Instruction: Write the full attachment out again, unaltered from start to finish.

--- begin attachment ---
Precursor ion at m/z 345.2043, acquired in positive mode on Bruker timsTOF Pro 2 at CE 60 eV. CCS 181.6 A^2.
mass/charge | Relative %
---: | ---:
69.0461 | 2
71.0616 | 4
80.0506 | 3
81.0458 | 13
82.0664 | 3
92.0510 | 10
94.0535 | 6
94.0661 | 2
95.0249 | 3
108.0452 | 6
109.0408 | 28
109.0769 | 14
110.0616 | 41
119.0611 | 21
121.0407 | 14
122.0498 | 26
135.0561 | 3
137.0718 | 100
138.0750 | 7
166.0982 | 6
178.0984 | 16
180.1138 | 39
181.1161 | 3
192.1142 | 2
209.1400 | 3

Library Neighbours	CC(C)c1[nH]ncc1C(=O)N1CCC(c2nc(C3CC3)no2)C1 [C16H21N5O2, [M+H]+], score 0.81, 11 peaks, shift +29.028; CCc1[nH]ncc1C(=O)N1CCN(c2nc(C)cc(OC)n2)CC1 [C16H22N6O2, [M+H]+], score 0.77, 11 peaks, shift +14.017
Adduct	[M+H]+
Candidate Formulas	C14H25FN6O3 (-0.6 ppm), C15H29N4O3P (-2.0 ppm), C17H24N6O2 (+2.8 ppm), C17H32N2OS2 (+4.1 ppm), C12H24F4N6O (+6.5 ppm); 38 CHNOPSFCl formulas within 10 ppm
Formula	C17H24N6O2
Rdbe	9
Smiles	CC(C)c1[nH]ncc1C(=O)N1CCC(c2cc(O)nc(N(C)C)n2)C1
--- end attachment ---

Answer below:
Precursor ion at m/z 345.2043, acquired in positive mode on Bruker timsTOF Pro 2 at CE 60 eV. CCS 181.6 A^2.
mass/charge | Relative %
---: | ---:
69.0461 | 2
71.0616 | 4
80.0506 | 3
81.0458 | 13
82.0664 | 3
92.0510 | 10
94.0535 | 6
94.0661 | 2
95.0249 | 3
108.0452 | 6
109.0408 | 28
109.0769 | 14
110.0616 | 41
119.0611 | 21
121.0407 | 14
122.0498 | 26
135.0561 | 3
137.0718 | 100
138.0750 | 7
166.0982 | 6
178.0984 | 16
180.1138 | 39
181.1161 | 3
192.1142 | 2
209.1400 | 3

Library Neighbours	CC(C)c1[nH]ncc1C(=O)N1CCC(c2nc(C3CC3)no2)C1 [C16H21N5O2, [M+H]+], score 0.81, 11 peaks, shift +29.028; CCc1[nH]ncc1C(=O)N1CCN(c2nc(C)cc(OC)n2)CC1 [C16H22N6O2, [M+H]+], score 0.77, 11 peaks, shift +14.017
Adduct	[M+H]+
Candidate Formulas	C14H25FN6O3 (-0.6 ppm), C15H29N4O3P (-2.0 ppm), C17H24N6O2 (+2.8 ppm), C17H32N2OS2 (+4.1 ppm), C12H24F4N6O (+6.5 ppm); 38 CHNOPSFCl formulas within 10 ppm
Formula	C17H24N6O2
Rdbe	9
Smiles	CC(C)c1[nH]ncc1C(=O)N1CCC(c2cc(O)nc(N(C)C)n2)C1